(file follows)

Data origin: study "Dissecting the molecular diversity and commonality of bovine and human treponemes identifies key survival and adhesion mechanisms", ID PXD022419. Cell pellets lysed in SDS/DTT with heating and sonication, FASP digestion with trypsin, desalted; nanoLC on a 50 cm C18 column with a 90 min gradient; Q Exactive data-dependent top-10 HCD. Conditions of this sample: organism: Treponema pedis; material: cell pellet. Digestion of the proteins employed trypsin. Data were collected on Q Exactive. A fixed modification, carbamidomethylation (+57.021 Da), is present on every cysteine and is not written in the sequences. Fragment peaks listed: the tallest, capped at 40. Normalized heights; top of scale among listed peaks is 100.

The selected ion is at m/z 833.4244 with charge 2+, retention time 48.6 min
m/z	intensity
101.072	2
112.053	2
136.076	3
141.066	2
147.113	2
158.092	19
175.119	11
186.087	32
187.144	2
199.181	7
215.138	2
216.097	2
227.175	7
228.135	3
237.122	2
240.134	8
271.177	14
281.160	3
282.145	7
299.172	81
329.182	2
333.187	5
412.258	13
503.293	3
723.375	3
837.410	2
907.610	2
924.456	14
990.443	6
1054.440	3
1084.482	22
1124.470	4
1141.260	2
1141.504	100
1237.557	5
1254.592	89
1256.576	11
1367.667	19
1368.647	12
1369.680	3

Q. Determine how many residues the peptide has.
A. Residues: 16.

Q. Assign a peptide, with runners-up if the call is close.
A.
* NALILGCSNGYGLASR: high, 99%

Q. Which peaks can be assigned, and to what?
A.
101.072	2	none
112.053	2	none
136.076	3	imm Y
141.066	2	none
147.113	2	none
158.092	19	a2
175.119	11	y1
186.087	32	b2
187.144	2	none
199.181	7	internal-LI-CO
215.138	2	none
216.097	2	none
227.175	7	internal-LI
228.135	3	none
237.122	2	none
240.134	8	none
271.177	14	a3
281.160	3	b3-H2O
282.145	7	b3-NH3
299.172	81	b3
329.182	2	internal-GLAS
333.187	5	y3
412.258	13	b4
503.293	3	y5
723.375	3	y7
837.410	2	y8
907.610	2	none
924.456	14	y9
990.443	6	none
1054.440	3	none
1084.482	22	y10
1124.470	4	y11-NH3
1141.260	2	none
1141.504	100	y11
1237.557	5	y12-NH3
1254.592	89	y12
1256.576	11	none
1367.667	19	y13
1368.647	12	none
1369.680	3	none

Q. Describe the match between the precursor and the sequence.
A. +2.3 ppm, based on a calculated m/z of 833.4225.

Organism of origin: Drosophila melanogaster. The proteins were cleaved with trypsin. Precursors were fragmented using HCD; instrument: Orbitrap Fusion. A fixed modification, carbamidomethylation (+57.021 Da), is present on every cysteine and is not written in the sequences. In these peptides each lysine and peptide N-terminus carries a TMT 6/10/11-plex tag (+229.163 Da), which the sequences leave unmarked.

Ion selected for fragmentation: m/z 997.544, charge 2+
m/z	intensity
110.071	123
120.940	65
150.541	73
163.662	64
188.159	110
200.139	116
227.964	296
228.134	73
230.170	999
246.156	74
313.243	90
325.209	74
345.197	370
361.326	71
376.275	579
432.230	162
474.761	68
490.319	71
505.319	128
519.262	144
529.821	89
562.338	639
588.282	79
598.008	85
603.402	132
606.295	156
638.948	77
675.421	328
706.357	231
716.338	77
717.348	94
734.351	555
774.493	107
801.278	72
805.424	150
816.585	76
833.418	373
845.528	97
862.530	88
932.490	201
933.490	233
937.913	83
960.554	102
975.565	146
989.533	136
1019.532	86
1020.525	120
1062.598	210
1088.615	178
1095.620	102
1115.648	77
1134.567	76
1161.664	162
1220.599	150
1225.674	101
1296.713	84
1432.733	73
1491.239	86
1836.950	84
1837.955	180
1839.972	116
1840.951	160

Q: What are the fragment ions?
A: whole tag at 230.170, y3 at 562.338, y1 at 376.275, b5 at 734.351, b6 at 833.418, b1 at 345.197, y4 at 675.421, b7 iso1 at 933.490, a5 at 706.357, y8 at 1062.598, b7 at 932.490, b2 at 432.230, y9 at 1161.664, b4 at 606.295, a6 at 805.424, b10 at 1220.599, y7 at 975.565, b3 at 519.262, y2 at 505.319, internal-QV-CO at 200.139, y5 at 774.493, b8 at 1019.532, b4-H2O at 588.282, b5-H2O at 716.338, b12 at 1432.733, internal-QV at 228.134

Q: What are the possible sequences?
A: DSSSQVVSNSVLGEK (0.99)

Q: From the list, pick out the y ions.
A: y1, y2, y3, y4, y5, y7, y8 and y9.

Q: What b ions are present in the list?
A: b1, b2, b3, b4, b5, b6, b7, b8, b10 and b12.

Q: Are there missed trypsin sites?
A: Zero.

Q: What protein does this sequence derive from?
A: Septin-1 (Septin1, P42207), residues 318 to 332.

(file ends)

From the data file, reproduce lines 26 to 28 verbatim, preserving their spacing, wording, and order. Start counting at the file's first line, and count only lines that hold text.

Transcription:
412.258	13
503.293	3
723.375	3